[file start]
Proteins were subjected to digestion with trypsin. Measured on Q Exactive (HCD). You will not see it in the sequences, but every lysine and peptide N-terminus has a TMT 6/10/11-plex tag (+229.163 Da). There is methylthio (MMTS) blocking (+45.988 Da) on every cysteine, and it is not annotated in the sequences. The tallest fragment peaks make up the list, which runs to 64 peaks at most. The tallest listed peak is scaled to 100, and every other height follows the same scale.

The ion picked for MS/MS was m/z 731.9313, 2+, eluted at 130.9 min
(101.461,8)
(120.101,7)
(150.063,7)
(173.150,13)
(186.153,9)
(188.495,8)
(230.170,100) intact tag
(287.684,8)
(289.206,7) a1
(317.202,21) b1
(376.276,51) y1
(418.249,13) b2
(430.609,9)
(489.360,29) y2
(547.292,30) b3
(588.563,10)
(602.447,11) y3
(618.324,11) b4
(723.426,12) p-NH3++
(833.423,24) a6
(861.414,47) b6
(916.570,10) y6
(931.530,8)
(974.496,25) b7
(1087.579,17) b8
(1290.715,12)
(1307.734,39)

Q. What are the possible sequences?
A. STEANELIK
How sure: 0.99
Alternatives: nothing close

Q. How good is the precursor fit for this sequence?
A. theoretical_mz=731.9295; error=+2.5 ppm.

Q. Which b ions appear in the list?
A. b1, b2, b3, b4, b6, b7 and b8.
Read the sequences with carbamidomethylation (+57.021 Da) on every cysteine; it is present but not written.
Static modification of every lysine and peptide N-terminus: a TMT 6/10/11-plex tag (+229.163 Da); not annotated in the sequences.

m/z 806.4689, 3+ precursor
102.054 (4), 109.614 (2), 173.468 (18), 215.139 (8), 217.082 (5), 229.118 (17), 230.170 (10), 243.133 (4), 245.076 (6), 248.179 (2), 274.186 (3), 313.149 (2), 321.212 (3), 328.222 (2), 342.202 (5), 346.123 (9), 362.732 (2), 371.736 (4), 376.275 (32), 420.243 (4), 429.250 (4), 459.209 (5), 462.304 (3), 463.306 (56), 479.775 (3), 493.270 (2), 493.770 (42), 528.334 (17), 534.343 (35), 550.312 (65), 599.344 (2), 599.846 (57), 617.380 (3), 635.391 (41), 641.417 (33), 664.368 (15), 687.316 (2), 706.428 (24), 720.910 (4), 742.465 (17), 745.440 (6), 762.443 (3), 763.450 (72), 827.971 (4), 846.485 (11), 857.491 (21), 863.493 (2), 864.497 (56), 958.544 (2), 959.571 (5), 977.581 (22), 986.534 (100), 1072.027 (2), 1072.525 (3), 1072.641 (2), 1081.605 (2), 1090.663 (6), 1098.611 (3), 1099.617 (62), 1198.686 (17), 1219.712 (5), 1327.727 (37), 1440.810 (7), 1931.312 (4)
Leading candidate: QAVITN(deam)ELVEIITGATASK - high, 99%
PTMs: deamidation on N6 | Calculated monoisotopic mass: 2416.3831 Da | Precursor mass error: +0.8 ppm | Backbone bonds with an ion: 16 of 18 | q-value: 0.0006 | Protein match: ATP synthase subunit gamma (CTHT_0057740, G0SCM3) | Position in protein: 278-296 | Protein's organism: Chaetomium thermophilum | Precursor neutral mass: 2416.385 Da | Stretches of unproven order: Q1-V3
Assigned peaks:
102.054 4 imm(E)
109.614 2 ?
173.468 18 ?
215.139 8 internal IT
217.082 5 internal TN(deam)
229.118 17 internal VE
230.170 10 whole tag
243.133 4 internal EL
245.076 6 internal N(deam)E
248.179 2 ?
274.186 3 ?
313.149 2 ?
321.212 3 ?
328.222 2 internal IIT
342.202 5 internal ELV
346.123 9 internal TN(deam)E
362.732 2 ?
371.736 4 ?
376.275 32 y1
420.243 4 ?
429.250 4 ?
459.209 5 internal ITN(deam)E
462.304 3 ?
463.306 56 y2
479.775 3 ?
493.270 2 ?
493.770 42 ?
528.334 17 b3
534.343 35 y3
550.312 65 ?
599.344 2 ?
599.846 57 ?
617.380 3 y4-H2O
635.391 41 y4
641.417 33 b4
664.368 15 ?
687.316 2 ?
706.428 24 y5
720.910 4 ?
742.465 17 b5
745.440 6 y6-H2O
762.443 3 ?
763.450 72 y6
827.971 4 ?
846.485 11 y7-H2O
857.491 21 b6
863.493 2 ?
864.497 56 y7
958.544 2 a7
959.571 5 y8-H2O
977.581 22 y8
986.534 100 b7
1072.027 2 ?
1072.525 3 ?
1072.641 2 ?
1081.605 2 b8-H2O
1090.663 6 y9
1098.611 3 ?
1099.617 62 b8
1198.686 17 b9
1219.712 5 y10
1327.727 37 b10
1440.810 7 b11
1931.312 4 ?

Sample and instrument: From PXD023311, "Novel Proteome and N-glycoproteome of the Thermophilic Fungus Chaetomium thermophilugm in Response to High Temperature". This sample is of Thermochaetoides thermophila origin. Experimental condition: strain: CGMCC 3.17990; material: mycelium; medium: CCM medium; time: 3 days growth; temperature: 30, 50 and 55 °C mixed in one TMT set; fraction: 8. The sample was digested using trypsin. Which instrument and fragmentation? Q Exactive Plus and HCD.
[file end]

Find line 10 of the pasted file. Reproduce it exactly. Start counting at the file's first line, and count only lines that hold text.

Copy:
(287.684,8)